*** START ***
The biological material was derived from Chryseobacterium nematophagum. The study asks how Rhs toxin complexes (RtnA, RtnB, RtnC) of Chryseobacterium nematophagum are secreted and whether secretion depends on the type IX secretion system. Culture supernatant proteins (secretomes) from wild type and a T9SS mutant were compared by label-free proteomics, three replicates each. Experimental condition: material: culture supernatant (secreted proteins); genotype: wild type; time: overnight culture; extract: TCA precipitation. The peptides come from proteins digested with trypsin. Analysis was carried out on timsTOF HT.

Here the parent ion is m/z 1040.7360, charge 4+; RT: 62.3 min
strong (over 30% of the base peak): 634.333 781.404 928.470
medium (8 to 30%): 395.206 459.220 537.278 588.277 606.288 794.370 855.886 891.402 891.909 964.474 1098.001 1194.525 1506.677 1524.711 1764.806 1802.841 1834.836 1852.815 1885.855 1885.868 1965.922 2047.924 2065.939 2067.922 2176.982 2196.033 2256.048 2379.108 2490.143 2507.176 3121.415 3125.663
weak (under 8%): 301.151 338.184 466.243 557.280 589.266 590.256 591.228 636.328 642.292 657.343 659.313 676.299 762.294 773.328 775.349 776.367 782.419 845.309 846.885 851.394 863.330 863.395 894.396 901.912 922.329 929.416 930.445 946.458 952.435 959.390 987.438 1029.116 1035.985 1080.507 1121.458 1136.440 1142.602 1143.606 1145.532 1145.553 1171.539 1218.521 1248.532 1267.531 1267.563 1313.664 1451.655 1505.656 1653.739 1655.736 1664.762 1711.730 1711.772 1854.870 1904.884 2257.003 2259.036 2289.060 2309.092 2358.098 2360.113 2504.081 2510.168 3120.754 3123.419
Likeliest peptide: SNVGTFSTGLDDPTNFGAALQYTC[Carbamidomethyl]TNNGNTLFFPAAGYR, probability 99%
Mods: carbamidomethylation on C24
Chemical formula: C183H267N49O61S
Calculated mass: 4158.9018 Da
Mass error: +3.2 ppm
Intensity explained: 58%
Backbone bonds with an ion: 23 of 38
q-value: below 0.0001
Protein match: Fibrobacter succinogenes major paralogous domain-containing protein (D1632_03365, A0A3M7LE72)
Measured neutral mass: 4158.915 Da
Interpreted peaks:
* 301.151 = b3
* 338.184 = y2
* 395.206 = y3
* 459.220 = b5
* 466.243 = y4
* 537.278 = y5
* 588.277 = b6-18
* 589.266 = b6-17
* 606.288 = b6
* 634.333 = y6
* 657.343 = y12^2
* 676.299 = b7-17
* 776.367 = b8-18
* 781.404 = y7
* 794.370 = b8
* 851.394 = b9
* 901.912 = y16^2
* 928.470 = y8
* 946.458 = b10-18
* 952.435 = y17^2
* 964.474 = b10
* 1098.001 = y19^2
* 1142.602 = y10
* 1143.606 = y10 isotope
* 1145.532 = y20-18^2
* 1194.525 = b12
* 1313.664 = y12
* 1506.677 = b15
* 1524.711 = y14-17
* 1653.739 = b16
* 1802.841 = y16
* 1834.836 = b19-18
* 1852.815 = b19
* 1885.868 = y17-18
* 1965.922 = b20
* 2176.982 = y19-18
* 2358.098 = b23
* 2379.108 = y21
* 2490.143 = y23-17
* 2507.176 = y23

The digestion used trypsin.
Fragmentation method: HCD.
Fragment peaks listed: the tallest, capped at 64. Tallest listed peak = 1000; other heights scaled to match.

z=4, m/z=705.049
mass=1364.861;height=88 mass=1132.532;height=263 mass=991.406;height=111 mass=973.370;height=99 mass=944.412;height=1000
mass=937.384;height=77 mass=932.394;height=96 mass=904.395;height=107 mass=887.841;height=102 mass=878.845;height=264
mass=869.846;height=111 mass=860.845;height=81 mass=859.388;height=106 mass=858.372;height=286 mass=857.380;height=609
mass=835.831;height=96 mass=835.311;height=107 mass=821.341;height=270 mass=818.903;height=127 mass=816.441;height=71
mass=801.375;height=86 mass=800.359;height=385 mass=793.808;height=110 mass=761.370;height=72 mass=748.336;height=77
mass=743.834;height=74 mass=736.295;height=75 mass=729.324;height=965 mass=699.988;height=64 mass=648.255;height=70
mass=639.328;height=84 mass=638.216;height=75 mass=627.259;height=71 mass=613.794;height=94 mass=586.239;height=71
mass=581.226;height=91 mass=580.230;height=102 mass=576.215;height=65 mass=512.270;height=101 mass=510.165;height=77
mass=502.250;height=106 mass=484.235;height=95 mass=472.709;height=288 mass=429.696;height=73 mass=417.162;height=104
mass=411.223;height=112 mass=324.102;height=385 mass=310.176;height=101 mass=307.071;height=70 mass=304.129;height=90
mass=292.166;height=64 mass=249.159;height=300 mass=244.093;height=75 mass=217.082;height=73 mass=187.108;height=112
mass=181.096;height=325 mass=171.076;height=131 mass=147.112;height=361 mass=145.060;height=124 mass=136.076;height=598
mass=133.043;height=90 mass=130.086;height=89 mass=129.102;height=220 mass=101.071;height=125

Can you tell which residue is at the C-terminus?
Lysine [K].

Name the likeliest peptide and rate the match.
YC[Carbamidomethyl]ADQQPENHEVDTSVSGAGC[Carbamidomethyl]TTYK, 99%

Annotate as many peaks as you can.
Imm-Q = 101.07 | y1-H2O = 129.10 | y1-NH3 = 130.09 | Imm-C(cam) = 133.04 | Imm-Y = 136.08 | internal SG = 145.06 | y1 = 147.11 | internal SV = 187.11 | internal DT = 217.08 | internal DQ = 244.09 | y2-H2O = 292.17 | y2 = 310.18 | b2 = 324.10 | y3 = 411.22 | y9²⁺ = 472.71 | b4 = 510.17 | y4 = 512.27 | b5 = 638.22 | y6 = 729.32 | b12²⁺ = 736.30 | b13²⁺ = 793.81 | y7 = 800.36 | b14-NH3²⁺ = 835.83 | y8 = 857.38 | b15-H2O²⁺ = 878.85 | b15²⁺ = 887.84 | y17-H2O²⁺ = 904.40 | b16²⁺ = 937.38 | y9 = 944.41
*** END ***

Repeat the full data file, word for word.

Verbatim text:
The biological material was derived from Chryseobacterium nematophagum. The study asks how Rhs toxin complexes (RtnA, RtnB, RtnC) of Chryseobacterium nematophagum are secreted and whether secretion depends on the type IX secretion system. Culture supernatant proteins (secretomes) from wild type and a T9SS mutant were compared by label-free proteomics, three replicates each. Experimental condition: material: culture supernatant (secreted proteins); genotype: wild type; time: overnight culture; extract: TCA precipitation. The peptides come from proteins digested with trypsin. Analysis was carried out on timsTOF HT.

Here the parent ion is m/z 1040.7360, charge 4+; RT: 62.3 min
strong (over 30% of the base peak): 634.333 781.404 928.470
medium (8 to 30%): 395.206 459.220 537.278 588.277 606.288 794.370 855.886 891.402 891.909 964.474 1098.001 1194.525 1506.677 1524.711 1764.806 1802.841 1834.836 1852.815 1885.855 1885.868 1965.922 2047.924 2065.939 2067.922 2176.982 2196.033 2256.048 2379.108 2490.143 2507.176 3121.415 3125.663
weak (under 8%): 301.151 338.184 466.243 557.280 589.266 590.256 591.228 636.328 642.292 657.343 659.313 676.299 762.294 773.328 775.349 776.367 782.419 845.309 846.885 851.394 863.330 863.395 894.396 901.912 922.329 929.416 930.445 946.458 952.435 959.390 987.438 1029.116 1035.985 1080.507 1121.458 1136.440 1142.602 1143.606 1145.532 1145.553 1171.539 1218.521 1248.532 1267.531 1267.563 1313.664 1451.655 1505.656 1653.739 1655.736 1664.762 1711.730 1711.772 1854.870 1904.884 2257.003 2259.036 2289.060 2309.092 2358.098 2360.113 2504.081 2510.168 3120.754 3123.419
Likeliest peptide: SNVGTFSTGLDDPTNFGAALQYTC[Carbamidomethyl]TNNGNTLFFPAAGYR, probability 99%
Mods: carbamidomethylation on C24
Chemical formula: C183H267N49O61S
Calculated mass: 4158.9018 Da
Mass error: +3.2 ppm
Intensity explained: 58%
Backbone bonds with an ion: 23 of 38
q-value: below 0.0001
Protein match: Fibrobacter succinogenes major paralogous domain-containing protein (D1632_03365, A0A3M7LE72)
Measured neutral mass: 4158.915 Da
Interpreted peaks:
* 301.151 = b3
* 338.184 = y2
* 395.206 = y3
* 459.220 = b5
* 466.243 = y4
* 537.278 = y5
* 588.277 = b6-18
* 589.266 = b6-17
* 606.288 = b6
* 634.333 = y6
* 657.343 = y12^2
* 676.299 = b7-17
* 776.367 = b8-18
* 781.404 = y7
* 794.370 = b8
* 851.394 = b9
* 901.912 = y16^2
* 928.470 = y8
* 946.458 = b10-18
* 952.435 = y17^2
* 964.474 = b10
* 1098.001 = y19^2
* 1142.602 = y10
* 1143.606 = y10 isotope
* 1145.532 = y20-18^2
* 1194.525 = b12
* 1313.664 = y12
* 1506.677 = b15
* 1524.711 = y14-17
* 1653.739 = b16
* 1802.841 = y16
* 1834.836 = b19-18
* 1852.815 = b19
* 1885.868 = y17-18
* 1965.922 = b20
* 2176.982 = y19-18
* 2358.098 = b23
* 2379.108 = y21
* 2490.143 = y23-17
* 2507.176 = y23

The digestion used trypsin.
Fragmentation method: HCD.
Fragment peaks listed: the tallest, capped at 64. Tallest listed peak = 1000; other heights scaled to match.

z=4, m/z=705.049
mass=1364.861;height=88 mass=1132.532;height=263 mass=991.406;height=111 mass=973.370;height=99 mass=944.412;height=1000
mass=937.384;height=77 mass=932.394;height=96 mass=904.395;height=107 mass=887.841;height=102 mass=878.845;height=264
mass=869.846;height=111 mass=860.845;height=81 mass=859.388;height=106 mass=858.372;height=286 mass=857.380;height=609
mass=835.831;height=96 mass=835.311;height=107 mass=821.341;height=270 mass=818.903;height=127 mass=816.441;height=71
mass=801.375;height=86 mass=800.359;height=385 mass=793.808;height=110 mass=761.370;height=72 mass=748.336;height=77
mass=743.834;height=74 mass=736.295;height=75 mass=729.324;height=965 mass=699.988;height=64 mass=648.255;height=70
mass=639.328;height=84 mass=638.216;height=75 mass=627.259;height=71 mass=613.794;height=94 mass=586.239;height=71
mass=581.226;height=91 mass=580.230;height=102 mass=576.215;height=65 mass=512.270;height=101 mass=510.165;height=77
mass=502.250;height=106 mass=484.235;height=95 mass=472.709;height=288 mass=429.696;height=73 mass=417.162;height=104
mass=411.223;height=112 mass=324.102;height=385 mass=310.176;height=101 mass=307.071;height=70 mass=304.129;height=90
mass=292.166;height=64 mass=249.159;height=300 mass=244.093;height=75 mass=217.082;height=73 mass=187.108;height=112
mass=181.096;height=325 mass=171.076;height=131 mass=147.112;height=361 mass=145.060;height=124 mass=136.076;height=598
mass=133.043;height=90 mass=130.086;height=89 mass=129.102;height=220 mass=101.071;height=125

Can you tell which residue is at the C-terminus?
Lysine [K].

Name the likeliest peptide and rate the match.
YC[Carbamidomethyl]ADQQPENHEVDTSVSGAGC[Carbamidomethyl]TTYK, 99%

Annotate as many peaks as you can.
Imm-Q = 101.07 | y1-H2O = 129.10 | y1-NH3 = 130.09 | Imm-C(cam) = 133.04 | Imm-Y = 136.08 | internal SG = 145.06 | y1 = 147.11 | internal SV = 187.11 | internal DT = 217.08 | internal DQ = 244.09 | y2-H2O = 292.17 | y2 = 310.18 | b2 = 324.10 | y3 = 411.22 | y9²⁺ = 472.71 | b4 = 510.17 | y4 = 512.27 | b5 = 638.22 | y6 = 729.32 | b12²⁺ = 736.30 | b13²⁺ = 793.81 | y7 = 800.36 | b14-NH3²⁺ = 835.83 | y8 = 857.38 | b15-H2O²⁺ = 878.85 | b15²⁺ = 887.84 | y17-H2O²⁺ = 904.40 | b16²⁺ = 937.38 | y9 = 944.41